I used pocket hole joinery to assemble the entire frame. To do this, you will need a pocket hole jig to crank through the many, many pocket holes that need to be drilled. Pictured below is a Kreg K4 pocket hole jig which makes this whole process much easier. It also has a handy attachment for a shopvac to keep the work area clear and the drill bit cool.

Drilling pocket holes for workbench joints

With all the pocket holes drilled, join the frame with 2 1/2-inch Kreg pocket holes screws. Be sure to clamps the boards together while joining them.

Joining workbench frame with pocket screws

The frame is essentially comprised of two long sides while being joined with shorter boards that span the width of the table.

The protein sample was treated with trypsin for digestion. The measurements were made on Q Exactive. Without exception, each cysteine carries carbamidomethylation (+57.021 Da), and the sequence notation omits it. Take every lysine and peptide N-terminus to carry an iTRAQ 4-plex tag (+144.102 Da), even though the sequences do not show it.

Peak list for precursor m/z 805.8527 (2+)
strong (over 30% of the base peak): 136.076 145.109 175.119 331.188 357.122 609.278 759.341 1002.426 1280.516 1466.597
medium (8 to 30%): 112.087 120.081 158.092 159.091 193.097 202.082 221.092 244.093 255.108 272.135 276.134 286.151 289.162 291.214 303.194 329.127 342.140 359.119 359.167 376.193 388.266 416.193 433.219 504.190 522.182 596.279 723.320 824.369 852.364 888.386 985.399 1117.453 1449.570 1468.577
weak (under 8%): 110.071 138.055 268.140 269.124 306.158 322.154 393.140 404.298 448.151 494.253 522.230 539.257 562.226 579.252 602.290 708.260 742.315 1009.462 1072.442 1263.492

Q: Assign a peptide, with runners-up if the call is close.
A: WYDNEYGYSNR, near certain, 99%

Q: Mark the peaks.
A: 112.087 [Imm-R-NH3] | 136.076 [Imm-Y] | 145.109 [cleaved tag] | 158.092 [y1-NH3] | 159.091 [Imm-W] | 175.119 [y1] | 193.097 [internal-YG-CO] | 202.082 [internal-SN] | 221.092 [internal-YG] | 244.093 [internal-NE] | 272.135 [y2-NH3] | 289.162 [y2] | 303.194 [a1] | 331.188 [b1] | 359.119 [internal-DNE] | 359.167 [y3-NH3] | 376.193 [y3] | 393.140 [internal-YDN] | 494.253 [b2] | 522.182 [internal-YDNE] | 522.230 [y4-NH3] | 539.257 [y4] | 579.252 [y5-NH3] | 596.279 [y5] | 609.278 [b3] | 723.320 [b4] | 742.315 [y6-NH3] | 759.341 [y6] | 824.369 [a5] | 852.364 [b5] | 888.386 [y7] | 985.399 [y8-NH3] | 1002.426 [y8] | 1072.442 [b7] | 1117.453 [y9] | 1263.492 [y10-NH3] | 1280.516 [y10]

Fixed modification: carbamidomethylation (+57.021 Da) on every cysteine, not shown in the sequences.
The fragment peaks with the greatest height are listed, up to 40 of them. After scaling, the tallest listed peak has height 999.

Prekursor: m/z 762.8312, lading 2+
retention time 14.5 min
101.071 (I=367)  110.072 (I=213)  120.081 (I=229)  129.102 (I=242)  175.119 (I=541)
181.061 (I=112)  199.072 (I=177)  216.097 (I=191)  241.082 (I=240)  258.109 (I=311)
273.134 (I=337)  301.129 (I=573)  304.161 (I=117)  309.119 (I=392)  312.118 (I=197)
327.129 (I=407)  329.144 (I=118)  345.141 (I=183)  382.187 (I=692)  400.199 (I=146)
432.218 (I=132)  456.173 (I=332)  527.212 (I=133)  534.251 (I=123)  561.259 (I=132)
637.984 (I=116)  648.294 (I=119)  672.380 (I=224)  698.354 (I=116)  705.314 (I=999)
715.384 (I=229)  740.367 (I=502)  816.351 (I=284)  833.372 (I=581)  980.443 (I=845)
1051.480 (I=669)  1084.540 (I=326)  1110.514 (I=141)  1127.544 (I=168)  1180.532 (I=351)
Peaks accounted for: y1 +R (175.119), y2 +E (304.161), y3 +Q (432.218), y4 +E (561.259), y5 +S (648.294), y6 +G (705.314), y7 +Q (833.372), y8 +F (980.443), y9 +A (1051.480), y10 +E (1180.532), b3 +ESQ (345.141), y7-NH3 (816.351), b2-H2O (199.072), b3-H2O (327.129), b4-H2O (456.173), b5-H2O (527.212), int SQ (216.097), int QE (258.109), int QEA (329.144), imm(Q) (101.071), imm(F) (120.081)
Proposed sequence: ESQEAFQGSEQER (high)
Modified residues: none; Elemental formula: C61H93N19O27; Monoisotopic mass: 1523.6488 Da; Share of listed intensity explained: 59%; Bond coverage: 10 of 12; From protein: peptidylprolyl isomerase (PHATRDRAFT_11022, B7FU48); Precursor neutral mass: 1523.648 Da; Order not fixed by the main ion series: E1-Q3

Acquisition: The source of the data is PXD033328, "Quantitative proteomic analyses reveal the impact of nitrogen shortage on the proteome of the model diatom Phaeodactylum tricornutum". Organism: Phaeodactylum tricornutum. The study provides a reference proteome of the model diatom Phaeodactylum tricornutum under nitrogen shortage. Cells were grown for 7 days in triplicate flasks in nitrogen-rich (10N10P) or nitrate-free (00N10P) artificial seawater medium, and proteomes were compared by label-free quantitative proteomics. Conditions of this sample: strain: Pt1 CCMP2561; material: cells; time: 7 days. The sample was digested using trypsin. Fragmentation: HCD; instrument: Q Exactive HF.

assembling workbench frame
attaching short stretchers to workbench with pocket screws
assembling workbench frame

Once the frame for both benches were assembled, I added a 2×6 to the outside of each side to create the “legs” for the workbenches. This adds extra rigidity to the frame and creates a wider base for attaching casters at the bottom of each workbench. Note that the length of the extra 2×6 is the entire height of the workbench.

attaching 2 by 6 board to reinforce workbench leg
workbench frames assembled, side by side

Once the legs are fully in place, add casters to the bottom of the bench. This makes moving the project much easier as you continue to build it. Use locking casters so the workbench will stay in place when the time calls for it.

screwing on rotating casters to the bottom of the workbench